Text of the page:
Mullins: Oh absolutely. I mean we had Michael Caine, Larry the Cable Guy, Owen Wilson, John Turturro, Emily Mortimer. I mean we have all these great voices. The difference between animating Michael Caine and Larry the Cable Guy (laughs), I mean what a great contrast that is of, you know you have this great comedic actor and then you have this serious, seasoned veteran actor. It’s just great for us, I mean it’s great to have those voice actors and those voice performances really inform our performances.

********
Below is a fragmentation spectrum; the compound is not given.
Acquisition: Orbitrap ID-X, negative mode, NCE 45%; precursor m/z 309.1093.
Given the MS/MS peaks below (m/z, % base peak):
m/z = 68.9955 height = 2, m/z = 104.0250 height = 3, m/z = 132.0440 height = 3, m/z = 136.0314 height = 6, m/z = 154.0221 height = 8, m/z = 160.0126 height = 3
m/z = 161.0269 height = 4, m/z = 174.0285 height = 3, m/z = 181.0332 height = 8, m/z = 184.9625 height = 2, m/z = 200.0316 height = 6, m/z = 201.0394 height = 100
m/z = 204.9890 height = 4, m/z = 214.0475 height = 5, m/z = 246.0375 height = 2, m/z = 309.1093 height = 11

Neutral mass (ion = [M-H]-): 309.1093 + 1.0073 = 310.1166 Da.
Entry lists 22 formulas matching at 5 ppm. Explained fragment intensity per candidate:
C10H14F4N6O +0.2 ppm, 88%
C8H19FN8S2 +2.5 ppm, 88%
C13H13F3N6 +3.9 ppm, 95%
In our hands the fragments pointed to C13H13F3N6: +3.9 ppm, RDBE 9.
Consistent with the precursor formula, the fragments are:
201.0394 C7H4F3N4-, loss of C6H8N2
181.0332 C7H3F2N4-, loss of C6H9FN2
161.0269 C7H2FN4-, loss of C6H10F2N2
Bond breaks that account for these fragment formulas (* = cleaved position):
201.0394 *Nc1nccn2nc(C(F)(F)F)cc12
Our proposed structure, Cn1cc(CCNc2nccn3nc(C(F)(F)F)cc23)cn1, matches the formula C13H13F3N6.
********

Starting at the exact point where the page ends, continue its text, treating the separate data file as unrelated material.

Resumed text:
Krause: They have this great also kind of stable of actors they call “The Loop Group,” and when they went over to London they had a team of actors who work together and do various voices, and there’s a whole bunch of just amazing talent in that group alone that will do minor characters in the film that are amazing. After the race is over, the Italian reporters bring McQueen over and just what they added to these lines—I know John (Lasseter) riffed on that and said “We recorded these guys and they were so funny, if you could do this it’s great, because when he was there he kept doing this contrast between his voice and his body, it’s fantastic.” And so he’d use that, and it’d feed our animation and our excitement.